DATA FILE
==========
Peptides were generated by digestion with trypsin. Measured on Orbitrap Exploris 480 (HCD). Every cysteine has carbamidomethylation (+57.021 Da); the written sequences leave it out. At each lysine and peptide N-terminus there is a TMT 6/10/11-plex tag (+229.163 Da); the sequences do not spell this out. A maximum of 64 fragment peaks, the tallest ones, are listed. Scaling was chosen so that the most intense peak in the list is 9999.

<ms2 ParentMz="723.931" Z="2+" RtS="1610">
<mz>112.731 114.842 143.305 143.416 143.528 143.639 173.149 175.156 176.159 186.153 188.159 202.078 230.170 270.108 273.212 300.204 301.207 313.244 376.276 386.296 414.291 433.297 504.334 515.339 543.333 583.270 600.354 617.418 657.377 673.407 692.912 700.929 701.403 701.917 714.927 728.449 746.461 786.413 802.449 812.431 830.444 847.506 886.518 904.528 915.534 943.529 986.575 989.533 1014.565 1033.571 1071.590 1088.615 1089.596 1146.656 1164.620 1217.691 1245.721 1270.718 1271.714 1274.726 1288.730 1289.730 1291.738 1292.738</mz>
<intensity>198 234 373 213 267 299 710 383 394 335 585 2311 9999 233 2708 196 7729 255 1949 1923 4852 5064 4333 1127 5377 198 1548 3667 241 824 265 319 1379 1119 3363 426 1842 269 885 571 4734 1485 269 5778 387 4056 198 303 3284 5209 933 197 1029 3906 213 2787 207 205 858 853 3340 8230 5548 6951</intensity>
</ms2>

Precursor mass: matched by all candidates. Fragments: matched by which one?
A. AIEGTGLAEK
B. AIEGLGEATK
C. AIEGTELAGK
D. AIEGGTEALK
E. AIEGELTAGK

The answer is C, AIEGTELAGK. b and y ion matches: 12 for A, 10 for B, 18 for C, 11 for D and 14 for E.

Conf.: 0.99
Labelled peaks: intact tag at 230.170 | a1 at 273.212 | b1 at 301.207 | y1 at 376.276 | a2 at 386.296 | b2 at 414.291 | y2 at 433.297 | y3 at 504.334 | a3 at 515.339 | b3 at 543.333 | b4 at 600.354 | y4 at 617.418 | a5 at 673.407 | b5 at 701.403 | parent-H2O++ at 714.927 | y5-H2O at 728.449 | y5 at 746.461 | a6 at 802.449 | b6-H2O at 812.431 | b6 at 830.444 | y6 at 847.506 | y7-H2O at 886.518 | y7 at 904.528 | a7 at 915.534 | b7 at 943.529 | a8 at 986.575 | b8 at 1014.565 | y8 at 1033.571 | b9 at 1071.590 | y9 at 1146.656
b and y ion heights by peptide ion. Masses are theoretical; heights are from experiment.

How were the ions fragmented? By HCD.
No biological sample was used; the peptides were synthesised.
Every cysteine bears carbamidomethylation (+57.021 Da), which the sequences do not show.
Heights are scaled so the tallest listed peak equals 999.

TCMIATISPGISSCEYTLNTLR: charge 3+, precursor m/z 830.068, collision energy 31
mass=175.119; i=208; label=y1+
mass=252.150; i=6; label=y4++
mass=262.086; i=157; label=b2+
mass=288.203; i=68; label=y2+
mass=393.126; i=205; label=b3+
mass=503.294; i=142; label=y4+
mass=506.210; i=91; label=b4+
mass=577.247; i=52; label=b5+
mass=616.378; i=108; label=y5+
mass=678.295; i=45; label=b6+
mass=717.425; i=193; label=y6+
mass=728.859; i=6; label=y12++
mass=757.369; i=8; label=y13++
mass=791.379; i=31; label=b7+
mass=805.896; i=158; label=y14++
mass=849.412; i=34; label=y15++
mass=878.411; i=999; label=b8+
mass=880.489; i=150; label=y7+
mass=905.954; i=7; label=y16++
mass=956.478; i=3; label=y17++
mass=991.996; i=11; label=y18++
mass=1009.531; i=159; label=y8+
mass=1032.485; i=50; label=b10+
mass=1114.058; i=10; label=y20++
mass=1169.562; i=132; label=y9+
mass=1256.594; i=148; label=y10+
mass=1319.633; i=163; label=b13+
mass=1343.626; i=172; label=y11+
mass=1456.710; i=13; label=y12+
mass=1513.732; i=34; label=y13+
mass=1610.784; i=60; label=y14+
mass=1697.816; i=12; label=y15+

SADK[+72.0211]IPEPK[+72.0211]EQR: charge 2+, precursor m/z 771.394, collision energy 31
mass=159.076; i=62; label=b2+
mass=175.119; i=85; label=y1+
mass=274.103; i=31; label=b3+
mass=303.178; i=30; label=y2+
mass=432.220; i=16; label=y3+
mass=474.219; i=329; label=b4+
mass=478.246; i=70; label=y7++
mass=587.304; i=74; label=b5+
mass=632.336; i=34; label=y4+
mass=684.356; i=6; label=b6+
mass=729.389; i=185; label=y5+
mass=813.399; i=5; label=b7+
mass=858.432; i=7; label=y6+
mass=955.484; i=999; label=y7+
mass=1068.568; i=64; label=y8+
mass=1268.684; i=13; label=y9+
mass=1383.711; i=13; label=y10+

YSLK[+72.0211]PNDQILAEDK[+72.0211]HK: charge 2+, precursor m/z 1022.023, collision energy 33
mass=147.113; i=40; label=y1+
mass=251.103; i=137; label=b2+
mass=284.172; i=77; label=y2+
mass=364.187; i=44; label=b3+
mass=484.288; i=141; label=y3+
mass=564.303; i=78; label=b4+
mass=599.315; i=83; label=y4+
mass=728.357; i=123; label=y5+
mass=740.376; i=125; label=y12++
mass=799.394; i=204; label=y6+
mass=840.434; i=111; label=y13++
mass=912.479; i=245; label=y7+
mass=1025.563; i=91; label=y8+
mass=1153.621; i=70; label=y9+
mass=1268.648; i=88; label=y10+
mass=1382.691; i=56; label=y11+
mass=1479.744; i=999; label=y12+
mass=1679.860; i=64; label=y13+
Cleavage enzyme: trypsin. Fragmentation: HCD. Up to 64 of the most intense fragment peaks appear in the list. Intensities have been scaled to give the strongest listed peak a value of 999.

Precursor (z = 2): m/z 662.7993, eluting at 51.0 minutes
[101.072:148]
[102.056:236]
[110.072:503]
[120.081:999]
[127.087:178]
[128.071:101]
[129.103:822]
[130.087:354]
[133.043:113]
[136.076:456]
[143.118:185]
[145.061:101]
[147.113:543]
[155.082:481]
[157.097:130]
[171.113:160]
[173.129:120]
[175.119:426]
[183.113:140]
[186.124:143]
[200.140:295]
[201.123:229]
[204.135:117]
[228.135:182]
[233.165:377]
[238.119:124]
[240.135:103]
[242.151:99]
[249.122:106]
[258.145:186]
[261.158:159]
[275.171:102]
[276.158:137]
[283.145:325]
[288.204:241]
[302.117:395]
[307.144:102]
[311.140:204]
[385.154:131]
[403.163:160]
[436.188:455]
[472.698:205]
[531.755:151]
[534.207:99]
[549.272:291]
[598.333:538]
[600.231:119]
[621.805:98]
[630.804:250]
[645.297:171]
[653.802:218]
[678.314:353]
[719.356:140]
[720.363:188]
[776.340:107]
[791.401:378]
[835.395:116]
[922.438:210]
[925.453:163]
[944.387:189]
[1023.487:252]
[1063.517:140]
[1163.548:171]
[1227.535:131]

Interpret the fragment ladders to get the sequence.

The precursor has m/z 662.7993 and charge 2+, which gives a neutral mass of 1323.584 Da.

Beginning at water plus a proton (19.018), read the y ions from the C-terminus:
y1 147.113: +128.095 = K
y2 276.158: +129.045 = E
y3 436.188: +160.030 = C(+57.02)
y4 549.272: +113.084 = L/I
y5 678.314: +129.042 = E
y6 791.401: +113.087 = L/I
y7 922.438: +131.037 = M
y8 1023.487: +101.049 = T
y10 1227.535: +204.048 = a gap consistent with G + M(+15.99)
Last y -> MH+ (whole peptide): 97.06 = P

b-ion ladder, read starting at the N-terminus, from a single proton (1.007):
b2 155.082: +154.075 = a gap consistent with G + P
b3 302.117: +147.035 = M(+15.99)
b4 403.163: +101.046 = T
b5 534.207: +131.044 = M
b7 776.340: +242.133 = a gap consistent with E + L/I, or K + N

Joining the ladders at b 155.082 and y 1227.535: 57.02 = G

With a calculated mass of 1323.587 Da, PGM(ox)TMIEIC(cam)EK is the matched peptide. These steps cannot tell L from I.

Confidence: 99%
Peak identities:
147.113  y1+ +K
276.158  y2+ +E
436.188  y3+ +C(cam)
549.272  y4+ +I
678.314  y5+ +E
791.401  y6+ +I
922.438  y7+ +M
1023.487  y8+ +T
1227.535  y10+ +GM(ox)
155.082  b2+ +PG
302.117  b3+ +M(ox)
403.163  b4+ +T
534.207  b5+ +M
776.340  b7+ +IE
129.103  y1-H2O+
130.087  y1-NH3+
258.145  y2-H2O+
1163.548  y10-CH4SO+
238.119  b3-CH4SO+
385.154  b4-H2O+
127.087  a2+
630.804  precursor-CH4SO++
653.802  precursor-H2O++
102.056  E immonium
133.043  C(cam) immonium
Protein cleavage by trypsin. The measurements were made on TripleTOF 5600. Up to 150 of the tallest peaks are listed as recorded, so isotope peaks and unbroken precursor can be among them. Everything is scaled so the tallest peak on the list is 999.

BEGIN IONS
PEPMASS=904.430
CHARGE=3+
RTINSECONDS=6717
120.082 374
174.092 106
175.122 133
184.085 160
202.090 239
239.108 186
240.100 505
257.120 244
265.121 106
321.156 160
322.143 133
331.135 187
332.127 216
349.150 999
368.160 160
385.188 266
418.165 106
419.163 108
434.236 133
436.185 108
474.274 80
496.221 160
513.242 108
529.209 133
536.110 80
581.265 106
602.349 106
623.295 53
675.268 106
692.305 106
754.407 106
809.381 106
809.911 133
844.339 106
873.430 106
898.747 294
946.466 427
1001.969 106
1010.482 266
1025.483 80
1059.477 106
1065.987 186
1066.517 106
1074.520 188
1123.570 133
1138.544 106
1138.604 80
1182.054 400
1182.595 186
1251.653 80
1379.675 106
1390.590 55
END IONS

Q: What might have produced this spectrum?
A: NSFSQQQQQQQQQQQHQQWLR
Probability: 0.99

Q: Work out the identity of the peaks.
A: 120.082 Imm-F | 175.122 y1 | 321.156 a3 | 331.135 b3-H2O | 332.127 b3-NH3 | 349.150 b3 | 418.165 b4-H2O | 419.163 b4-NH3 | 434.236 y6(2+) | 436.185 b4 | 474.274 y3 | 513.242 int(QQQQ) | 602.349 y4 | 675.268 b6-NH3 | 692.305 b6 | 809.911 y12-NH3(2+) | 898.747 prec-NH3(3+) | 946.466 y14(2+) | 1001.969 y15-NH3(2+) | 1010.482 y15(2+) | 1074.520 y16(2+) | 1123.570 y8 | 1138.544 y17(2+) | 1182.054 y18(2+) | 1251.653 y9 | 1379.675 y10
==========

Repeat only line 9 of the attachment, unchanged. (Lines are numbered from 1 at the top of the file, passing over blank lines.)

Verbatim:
C. AIEGTELAGK